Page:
“I Live My Broken a Dreams” is from the album PERM, released this week on Graveface Records. The band previously released an eight-song album called The Human Eye in 2013.

photo credit: Graham Tolbert Photography

Free and legal MP3: Low

Not slow this time but quite, actually, low


“Just Make It Stop” – Low

Built on a creamy, low-end, guitar-driven groove, “Just Make It Stop” immediately contradicts itself with music that sounds like it could pretty much keep going forever. With a prominent, recycling major-to-minor key modulation adding to the momentum, the song does not even stop to acquire a separated chorus—one melody services both chorus and verse (“I could tell the whole world/To get out of the way” indeed.)

There is something seductive here in this rich, brisk song that revels in its lower-register grace. Not only does Mimi Parker’s dusty alto dominate, but the entire piece seems to rest down below where most rock songs want to live. Rock’n’roll catharsis stereotypically happens at the shrieky end of things: guitar solos so far up the neck the fingers are really on the body; singers throwing their heads back to emit glass-shattering howls. Since its beginnings as an inadvertent “slowcore” pioneer, Low has never been about such flagrant drama, preferring to find a different kind of thrill in spaciousness of various kinds—slow tempos, thoughtful structures, uncrowded arrangements. Even as they’ve broadened their sound over the years, there remains an alluring awareness of space in the band’s music, even when the tempo in this case has us tapping our toes rather than closing our eyes. Not too many other bands would think of, never mind get away with, the skeletal instrumental break we get here after the song’s opening chorus (1:00), in which the instrumentalists play as if each waits for someone else to take the lead. The second time we get to this break (2:17), there’s what we waited for: a piano pounding out a gut-satisfying left-hand melody, grounding the song down in that deep place it’s been in the whole time. (They don’t call themselves Low for nothing.)

“Just Make It Stop” is from the album The Invisible Way, coming out next week on Sub Pop Records. Produced by Jeff Tweedy and recorded in Wilco’s Chicago studio, it is the band’s tenth album; the Duluth trio is now in their 20th year together. Longtime Low fans note that Mimi sings lead on five of 11 songs this time around—welcome news for most, as she’s usually up front for just one or two per album. MP3 via Sub Pop. If you go to Low’s page on the record label site, you’ll find eight other free and legal MP3s to download, including two that were previously featured here (in April 2011 and in February 2005).

Free and legal MP3: Mark Mallman (approachable tune from eccentric rocker)

Approachable helping of anthemic rock’n’roll, as 21st-century sounds mix with old-school touches.

Mark Mallman

“Double Silhouette” – Mark Mallman

Scratch below the surface of the well-known players on the one hand and the clamoring wannabes on the other and rock’n’roll remains, to this day, a universe peopled by any number of obscure toilers, many of whom have found a way of making it work for years on end. There are far more fully-formed characters out there on American stages than seems possible, or maybe even advisable.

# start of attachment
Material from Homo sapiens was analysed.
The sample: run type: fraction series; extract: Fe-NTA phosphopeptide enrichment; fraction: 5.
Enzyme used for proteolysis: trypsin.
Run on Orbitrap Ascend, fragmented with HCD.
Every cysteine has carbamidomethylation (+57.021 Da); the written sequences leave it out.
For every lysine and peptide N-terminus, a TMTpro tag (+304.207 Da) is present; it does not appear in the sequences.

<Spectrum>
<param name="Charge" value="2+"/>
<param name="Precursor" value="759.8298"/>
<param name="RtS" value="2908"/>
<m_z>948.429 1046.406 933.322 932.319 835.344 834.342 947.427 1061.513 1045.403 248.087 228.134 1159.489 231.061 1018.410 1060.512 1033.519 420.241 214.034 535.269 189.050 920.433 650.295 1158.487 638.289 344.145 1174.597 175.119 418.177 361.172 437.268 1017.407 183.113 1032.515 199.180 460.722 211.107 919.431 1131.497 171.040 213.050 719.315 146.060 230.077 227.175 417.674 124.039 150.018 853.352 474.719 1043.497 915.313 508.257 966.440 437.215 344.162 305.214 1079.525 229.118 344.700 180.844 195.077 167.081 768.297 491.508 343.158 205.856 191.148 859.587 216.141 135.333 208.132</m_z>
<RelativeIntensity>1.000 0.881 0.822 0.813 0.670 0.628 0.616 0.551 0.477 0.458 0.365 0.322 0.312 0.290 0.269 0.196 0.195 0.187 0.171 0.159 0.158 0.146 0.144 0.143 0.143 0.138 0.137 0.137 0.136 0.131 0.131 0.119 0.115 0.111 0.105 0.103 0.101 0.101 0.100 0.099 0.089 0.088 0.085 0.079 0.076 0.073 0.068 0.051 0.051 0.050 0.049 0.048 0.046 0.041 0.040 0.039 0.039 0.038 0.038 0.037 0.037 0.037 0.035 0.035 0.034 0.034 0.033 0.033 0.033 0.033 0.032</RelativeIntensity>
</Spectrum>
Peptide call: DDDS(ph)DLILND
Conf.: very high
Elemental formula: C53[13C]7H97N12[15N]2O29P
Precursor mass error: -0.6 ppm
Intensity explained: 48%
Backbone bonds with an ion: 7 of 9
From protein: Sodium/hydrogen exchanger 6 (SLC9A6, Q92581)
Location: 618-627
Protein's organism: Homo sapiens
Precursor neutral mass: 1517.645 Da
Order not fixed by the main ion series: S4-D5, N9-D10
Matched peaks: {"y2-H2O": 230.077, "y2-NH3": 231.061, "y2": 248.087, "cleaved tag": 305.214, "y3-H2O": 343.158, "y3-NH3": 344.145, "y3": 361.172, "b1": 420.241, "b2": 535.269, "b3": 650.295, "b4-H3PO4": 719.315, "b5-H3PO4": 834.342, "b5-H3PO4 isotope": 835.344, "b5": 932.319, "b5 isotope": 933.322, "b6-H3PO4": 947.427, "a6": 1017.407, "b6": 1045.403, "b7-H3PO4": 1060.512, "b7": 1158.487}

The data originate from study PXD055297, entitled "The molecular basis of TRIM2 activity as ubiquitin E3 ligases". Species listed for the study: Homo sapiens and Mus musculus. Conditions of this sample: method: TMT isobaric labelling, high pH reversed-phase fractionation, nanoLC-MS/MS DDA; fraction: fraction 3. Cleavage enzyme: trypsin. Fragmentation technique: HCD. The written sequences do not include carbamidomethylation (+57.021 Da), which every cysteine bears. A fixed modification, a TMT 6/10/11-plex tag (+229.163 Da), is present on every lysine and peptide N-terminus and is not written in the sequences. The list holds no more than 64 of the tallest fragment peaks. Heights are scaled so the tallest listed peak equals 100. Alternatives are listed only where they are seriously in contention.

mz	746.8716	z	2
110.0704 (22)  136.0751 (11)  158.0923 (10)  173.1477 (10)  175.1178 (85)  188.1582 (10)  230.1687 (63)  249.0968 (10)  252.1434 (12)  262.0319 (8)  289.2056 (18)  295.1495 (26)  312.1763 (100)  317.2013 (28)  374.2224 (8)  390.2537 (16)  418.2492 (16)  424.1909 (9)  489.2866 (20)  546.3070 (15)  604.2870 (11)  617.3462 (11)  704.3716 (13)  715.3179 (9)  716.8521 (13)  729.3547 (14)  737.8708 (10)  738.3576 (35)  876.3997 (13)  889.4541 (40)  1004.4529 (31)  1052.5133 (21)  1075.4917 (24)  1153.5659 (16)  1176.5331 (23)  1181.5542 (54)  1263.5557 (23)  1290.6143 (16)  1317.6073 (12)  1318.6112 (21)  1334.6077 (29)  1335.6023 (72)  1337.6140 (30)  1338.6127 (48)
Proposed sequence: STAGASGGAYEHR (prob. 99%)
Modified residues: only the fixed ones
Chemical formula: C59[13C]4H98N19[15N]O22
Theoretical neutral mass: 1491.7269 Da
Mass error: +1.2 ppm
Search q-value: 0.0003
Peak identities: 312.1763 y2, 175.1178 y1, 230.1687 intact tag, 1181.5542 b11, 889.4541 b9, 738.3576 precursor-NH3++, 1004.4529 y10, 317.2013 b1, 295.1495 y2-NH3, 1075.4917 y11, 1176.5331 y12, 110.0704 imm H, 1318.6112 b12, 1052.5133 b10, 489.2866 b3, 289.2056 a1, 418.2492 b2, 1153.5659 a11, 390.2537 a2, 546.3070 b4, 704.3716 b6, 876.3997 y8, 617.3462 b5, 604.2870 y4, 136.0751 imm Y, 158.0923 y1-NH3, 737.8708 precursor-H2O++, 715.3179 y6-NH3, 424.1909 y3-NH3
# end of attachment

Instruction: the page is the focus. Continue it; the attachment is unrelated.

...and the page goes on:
Thirty-nine-year-old Mark Mallman is one of them. Emerging on the Minneapolis music scene in the late ’90s as part of a short-lived glam-rock parody band called The Odd, Mallman has been an eccentric and persistent presence there ever since, complete with wacky stage antics (playing keyboard solos in mid-air) and shticky concepts (onstage alter-ego: werewolf). Through the ’00s, he achieved a bit of notoriety for a series of unnaturally long concerts/performances he has given—so-called “Marathons” that have ranged in length from 26 to 78 hours. His most recent Marathon, number four, was done on the road in a van last month, involving 150 hours of non-stop music. I get press releases about such things and toss them in my “gimmick” folder. Ho hum. Then I actually thought to listen to the song. And well now. “Double Silhouette” is an easily approachable helping of anthemic rock’n’roll, mixing 21st-century sounds with some ineffable old-school touches—those deep chimes in the background feel inexplicably nostalgic, as do some of his vocal quirks (he’s channeling somebody there when he sings “Where everything is black and white” at 0:45, I just can’t put my finger on whom). I’m enjoying too his penchant for epigrammatic lyrics (“Nobody dies in nightmares/So I guess I must be living the dream”; “Won’t you join me on my road to ruin/’Cause it’s the only thing left worth pursuin'”; etc.); contemporary indie rock can surely do with a bit less obscurantism than we’ve been getting over the last decade.

“Double Silhouette” is the title track to Mallman’s new album, which will be released next week on Eagle’s Golden Tooth Records. It’s his seventh solo release; he has also recorded two albums with a band called Ruby Isle, in 2008 and 2010. In addition to “Double Sihoulette,” Mallman currently has five other songs of his available for download on his web site.

Free and legal MP3: Dark Dark Dark (warm & wistful, w/ captivating piano line)

With its tender, ear-opening piano motif and graceful, ruminative momentum, “Daydreaming” is fully engaging throughout its almost five-minute length, which is a relative rarity in 21st-century rock’n’roll.